I Wanted to Keep on Eating.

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Photo by Alexis Lamster via CC (BY) license

Photo by Alexis Lamster via CC (BY) license

John Maeda, designer, technologist, author, and executive, is masterful. Last night I had the chance to watch him interview Walker & Company Founder and CEO, Tristan Walker.

Tristan gave a terrific interview. After one of his responses, John said something along the lines of, “it’s like an incredible dessert that you just want to keep eating.”

Exactly.

And that’s how I felt about their entire exchange. I didn’t want it to end.

Walking home, I thought about what made the interview so enjoyable. I wanted to pinpoint takeaways I could use for my own interviews with guests on my podcast, Curious Minds.

Here’s what I came up with:

  1. Warm us up. John began with a six-question lightning round that started with, “Tristan, blueberries or strawberries?” and ended with, “Tristan, open-source or proprietary software?” Next, he launched into three things he and Tristan had in common and asked then asked Tristan to talk a bit about each one. With this approach, John quickly warmed up his guest and the audience at the same time. Brilliant!
  1. Be fully present. I’m a big fan of mindfulness and meditation. I also listen to a lot of interviews and attend as many as I can. I’ve never seen or felt someone to be as fully present as John Maeda. He listened fully, observed carefully, responded thoughtfully, and connected completely. It was beautiful to watch how much respect he showed for Tristan and the audience. And I would guess that much of it came from how prepared he was for the interview. While he made it all look so easy, he clearly had spent time thinking about Tristan, the audience, and his goals for the interview.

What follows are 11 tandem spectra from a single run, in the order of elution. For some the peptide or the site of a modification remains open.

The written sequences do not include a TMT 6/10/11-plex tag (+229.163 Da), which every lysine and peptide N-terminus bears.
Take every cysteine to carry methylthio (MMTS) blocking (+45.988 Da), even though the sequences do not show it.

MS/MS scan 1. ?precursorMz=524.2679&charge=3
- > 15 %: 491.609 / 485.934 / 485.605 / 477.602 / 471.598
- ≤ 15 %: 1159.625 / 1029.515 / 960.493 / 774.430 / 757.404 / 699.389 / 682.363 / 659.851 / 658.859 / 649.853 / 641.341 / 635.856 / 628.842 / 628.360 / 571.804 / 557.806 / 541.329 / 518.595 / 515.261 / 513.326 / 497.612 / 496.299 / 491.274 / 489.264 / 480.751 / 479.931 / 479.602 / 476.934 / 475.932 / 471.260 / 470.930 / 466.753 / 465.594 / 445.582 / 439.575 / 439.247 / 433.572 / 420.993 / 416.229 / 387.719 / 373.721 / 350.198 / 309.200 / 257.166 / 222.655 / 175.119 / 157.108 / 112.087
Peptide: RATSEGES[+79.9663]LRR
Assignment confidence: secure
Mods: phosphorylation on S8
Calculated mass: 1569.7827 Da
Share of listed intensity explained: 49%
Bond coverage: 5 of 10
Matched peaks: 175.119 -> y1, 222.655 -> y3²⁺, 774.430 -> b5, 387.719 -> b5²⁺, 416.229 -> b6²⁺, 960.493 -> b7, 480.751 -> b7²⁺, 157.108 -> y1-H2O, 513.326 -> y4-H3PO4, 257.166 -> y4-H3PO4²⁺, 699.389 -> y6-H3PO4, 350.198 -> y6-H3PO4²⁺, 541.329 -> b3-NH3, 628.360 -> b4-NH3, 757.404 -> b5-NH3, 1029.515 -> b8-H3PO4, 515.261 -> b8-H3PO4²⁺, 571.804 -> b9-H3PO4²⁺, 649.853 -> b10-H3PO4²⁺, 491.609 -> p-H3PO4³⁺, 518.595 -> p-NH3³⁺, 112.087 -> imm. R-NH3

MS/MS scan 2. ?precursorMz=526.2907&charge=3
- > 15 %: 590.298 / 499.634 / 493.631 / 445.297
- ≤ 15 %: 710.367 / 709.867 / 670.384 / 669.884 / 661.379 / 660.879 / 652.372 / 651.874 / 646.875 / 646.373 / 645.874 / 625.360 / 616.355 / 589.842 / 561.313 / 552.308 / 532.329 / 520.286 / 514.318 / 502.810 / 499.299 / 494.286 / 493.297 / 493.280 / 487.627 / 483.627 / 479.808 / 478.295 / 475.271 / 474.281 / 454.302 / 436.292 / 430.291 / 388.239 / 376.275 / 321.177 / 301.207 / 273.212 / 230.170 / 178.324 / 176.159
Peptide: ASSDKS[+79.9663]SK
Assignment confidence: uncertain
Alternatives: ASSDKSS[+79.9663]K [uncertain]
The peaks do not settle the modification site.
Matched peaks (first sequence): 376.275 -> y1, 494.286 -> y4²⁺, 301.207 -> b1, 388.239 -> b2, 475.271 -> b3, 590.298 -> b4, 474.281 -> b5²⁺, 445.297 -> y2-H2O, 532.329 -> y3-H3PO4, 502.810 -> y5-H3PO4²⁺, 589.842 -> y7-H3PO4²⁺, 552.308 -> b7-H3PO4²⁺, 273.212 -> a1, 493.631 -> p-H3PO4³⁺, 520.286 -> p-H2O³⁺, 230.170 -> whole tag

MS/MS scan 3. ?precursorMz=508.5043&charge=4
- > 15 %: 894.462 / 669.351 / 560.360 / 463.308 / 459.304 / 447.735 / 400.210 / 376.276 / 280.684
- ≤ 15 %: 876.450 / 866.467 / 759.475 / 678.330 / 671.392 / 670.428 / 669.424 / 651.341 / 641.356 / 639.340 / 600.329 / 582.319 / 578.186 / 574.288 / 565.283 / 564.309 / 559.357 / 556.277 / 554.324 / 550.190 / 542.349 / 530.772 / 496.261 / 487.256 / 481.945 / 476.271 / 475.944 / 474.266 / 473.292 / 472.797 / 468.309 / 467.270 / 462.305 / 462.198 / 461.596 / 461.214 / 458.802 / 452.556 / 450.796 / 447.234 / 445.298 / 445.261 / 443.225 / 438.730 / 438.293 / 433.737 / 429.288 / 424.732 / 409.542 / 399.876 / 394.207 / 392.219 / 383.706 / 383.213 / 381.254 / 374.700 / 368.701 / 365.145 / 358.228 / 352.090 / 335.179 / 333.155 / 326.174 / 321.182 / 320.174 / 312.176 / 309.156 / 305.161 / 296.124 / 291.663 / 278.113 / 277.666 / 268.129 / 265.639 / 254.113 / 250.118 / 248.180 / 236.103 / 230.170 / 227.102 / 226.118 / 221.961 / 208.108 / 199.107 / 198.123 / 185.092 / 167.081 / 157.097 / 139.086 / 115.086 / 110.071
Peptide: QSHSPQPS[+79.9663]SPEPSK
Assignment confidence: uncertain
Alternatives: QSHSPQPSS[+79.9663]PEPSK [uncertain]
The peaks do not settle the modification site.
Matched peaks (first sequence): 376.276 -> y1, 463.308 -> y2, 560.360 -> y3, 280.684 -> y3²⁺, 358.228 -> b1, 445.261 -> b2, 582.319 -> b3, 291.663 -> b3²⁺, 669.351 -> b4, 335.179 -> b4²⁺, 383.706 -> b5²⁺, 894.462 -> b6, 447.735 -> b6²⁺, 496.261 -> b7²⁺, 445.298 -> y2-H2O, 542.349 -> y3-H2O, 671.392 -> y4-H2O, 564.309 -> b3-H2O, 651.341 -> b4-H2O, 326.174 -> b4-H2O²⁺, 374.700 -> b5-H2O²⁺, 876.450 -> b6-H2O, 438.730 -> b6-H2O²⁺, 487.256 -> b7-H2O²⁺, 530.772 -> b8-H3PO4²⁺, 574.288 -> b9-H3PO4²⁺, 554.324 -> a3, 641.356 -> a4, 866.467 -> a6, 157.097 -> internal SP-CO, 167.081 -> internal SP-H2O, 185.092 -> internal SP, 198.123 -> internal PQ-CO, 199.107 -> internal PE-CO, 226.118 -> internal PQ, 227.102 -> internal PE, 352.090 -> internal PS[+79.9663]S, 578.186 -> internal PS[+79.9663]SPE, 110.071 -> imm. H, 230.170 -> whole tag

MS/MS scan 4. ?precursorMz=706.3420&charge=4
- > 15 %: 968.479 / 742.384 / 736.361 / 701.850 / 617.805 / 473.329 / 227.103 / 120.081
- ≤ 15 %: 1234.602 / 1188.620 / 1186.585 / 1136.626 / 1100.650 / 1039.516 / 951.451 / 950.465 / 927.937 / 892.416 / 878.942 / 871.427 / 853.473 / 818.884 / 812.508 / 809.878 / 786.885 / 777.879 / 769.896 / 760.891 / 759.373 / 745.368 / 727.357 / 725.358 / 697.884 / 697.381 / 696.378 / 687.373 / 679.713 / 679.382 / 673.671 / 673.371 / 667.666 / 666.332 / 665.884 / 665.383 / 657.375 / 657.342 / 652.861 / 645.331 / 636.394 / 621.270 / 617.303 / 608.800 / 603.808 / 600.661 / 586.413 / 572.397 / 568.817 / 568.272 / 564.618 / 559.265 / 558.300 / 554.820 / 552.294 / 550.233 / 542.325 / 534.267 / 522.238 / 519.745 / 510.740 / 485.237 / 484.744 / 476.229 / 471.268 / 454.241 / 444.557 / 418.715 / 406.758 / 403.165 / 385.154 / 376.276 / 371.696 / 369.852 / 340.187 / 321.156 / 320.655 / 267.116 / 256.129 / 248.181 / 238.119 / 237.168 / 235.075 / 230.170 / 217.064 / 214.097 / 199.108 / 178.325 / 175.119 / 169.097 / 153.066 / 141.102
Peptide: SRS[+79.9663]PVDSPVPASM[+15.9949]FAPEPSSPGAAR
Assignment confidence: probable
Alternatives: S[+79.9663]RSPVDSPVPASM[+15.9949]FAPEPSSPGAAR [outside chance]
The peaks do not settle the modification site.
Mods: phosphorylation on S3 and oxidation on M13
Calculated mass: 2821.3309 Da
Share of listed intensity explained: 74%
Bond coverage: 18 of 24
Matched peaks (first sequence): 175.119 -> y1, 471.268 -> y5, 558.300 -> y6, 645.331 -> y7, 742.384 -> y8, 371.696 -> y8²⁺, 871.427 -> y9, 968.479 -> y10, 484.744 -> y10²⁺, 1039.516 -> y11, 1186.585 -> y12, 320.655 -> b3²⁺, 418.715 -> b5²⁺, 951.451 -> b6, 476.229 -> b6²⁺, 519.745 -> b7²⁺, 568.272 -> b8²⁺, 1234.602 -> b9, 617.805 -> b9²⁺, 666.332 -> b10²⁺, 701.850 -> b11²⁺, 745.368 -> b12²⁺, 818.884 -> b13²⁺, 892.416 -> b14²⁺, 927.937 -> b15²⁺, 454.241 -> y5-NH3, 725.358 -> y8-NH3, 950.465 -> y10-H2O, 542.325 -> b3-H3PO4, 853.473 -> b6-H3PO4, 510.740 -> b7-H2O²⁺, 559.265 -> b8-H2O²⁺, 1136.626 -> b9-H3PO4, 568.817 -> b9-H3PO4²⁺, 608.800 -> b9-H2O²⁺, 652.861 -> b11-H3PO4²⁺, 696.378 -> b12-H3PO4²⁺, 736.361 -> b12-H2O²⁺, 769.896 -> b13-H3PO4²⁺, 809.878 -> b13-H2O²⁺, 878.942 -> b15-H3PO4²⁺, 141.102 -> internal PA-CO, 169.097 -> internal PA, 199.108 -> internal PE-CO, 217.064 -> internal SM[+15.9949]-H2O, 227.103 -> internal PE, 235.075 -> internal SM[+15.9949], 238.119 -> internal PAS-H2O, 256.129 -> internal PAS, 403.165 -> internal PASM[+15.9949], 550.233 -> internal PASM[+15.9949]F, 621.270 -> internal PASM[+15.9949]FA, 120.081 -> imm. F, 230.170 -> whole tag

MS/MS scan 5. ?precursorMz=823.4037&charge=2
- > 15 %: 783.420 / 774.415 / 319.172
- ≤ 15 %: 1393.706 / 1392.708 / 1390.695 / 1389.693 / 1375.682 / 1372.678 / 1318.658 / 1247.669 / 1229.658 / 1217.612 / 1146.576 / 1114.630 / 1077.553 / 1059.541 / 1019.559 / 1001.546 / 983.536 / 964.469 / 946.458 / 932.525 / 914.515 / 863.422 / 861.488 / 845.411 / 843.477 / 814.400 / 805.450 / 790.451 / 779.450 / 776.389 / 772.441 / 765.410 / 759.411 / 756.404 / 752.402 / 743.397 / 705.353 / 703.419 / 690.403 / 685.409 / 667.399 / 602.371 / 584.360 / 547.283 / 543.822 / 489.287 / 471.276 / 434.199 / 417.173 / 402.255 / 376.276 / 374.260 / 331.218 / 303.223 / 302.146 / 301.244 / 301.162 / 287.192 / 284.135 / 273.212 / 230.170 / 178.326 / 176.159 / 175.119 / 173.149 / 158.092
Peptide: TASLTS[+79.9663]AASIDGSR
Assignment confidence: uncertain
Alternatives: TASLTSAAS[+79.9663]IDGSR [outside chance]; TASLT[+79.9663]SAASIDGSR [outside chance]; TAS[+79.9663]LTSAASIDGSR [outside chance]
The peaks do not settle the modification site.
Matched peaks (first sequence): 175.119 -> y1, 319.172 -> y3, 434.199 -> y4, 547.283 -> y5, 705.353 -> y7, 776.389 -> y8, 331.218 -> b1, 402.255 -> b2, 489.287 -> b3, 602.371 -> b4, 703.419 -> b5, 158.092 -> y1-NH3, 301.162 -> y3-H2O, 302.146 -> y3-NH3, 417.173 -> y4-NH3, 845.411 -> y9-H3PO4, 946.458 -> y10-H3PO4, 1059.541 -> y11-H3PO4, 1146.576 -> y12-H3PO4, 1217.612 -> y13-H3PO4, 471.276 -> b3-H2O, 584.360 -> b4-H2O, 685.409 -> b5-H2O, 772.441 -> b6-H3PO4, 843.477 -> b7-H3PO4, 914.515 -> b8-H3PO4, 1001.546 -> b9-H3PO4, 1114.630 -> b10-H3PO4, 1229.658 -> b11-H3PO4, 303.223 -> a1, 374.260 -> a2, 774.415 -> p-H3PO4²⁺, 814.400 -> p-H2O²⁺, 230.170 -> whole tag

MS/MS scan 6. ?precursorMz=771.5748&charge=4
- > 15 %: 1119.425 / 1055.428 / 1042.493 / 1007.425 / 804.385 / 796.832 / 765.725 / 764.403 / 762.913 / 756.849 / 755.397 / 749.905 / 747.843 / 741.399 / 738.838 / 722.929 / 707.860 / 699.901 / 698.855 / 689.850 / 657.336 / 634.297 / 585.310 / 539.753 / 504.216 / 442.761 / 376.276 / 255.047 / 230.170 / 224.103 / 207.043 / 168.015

1. Hover gently. John frequently used the word “hover” when he wanted to return to something Tristan said. He’d say, “let’s hover on that some more,” that being whatever topic they were discussing. It was clear he wanted to clarify, to go at the topic from another perspective, and to encourage Tristan to say more. By “hovering,” he managed to push Tristan on what he was saying in encouraging and respectful ways. It was beautiful to watch.
  1. Exercise humility. John created a thoughtful and caring space for Tristan to share his experiences, thoughts, and feelings. He was egoless. While John could easily have made the interview about him – in fact, Tristan tried several times to engage John in that way – he never went there. And it was clear that he didn’t need to. He wanted the interview to be what it should be – about Tristan and his accomplishments.
  1. Optimize creatively. At the end of the interview, event attendees lined up to ask Tristan questions. Per usual, we didn’t have enough time for everyone to ask and then have Tristan respond. Rather than turn anyone away, John got creative. He asked each person for his or her question, and he wrote each one down. Quickly, he combined similar questions and then asked Tristan each one. He respected the questioners, Tristan, the audience, and the event organizers. Wow!

If you’ve seen or heard an interviewer do something that you’ve enjoyed, please let me know. I’m always trying to improve my interview skills.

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